In the case where a couple of classes implements an interface, and those classes have a couple of constants in common (but no functions), were should I put this constant ?

I've had this problem a couple of times.

I have this interface : DataFromSensors that I use to hide the implementations of several sub classes like DataFromHeartRateMonitor DataFromGps etc...

For some reason, those classes uses the same constants. And there's nowere else in the code were it is used.

My question is, were should I put those constants ?

Not in the interface, because it has nothing to do with my API

Not in a static Constants class, because I'm trying to avoid those

Not in a common abstract class, that would stand between the interface and the subclasses, because I have no functions in common, only a couple of constants (TIMEOUT_DURATION, UUID, those kind of things)

I've read best practice for constants and interface to define constants but they don't really answer my question.

Thanks !

  • 'Not in a static Constants class, because I'm trying to avoid those'. Can you please provide information for this?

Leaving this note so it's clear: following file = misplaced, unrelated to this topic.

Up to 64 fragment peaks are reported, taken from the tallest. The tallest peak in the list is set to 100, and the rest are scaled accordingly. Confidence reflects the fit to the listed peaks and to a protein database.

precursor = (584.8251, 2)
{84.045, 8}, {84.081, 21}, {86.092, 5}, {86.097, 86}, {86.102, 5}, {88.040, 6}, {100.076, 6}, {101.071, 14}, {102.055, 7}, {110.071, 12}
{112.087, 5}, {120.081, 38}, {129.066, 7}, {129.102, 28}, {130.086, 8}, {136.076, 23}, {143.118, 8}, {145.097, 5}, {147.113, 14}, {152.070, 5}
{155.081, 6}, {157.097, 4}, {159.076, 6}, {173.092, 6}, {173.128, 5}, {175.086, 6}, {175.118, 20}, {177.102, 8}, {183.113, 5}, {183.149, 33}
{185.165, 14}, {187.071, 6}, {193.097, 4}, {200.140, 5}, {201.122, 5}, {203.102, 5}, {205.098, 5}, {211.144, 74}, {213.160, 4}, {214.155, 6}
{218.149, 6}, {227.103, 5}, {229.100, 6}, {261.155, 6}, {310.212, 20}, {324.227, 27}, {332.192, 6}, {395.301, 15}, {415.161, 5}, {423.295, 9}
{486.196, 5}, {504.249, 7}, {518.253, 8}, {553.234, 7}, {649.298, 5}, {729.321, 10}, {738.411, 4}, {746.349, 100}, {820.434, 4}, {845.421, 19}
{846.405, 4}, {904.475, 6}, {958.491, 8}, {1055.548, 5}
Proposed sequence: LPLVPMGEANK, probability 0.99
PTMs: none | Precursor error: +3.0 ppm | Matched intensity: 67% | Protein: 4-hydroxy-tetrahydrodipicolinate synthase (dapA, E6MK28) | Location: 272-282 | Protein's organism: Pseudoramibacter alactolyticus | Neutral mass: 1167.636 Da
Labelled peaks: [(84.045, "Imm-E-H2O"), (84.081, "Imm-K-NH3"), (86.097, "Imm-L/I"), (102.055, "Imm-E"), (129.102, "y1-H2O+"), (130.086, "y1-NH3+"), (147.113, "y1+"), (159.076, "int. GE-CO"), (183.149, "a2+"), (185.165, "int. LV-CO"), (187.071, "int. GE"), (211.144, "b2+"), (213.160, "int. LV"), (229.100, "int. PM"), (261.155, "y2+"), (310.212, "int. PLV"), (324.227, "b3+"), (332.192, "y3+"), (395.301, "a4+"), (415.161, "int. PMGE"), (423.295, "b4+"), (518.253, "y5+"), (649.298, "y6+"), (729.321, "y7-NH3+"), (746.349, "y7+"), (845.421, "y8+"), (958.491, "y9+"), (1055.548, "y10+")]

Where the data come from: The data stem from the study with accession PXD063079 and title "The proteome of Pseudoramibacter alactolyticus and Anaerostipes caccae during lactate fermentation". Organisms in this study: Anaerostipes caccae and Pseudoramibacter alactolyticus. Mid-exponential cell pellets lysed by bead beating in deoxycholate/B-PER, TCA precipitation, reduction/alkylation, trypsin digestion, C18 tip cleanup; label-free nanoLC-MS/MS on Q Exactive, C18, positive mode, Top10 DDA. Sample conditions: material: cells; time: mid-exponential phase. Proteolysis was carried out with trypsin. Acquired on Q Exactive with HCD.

– npinti
    Commented Jun 9, 2014 at 6:03
  • I usually try to avoid creating "Constants" classes that contains exclusively static constants. Like Constants.TIMEOUT_DURATION and Constants.BLUETOOTH_UUID Because that's creating a dependency to lots of classes. If I put it in the interface, there's no new dependencies, but since that's not part of my API, it feels bad to have it here.
    – Taiko
    Commented Jun 9, 2014 at 6:07
  • I see. Personally I tend to opt for the constant class, since that provides means of having all the constants defined in one place. The other option is to go with what @Christian Bongiorno is recommending.
    – npinti
    Commented Jun 9, 2014 at 6:23

2 Answers 2


The other thing you can do is specify it in a config resource that you include with a jar. Constants are kinda funny: You think they never need to change until they do and then you have to recompile to code to change your TIMEOUT_VALUE.

If you put it in the jar with the rest of the resources then it is, for all intents and purposes, constant. However, it's not code and, in the off chance you have a problem, you can modify it in the field.

Just an idea. Putting statics in the interface is only a problem if it's the ONLY thing that interface does. Somethings in programming just are ugly and you have to make some tradeoffs.


Why not in a static Constant class? I have seen popular framework like SWT putting lot of constants in a constant class if the usage is widespread. And even in the case where the usage is not widespread, how is it a bad idea. A constant is not much of an implementation detail.

Please correct me if I am wrong.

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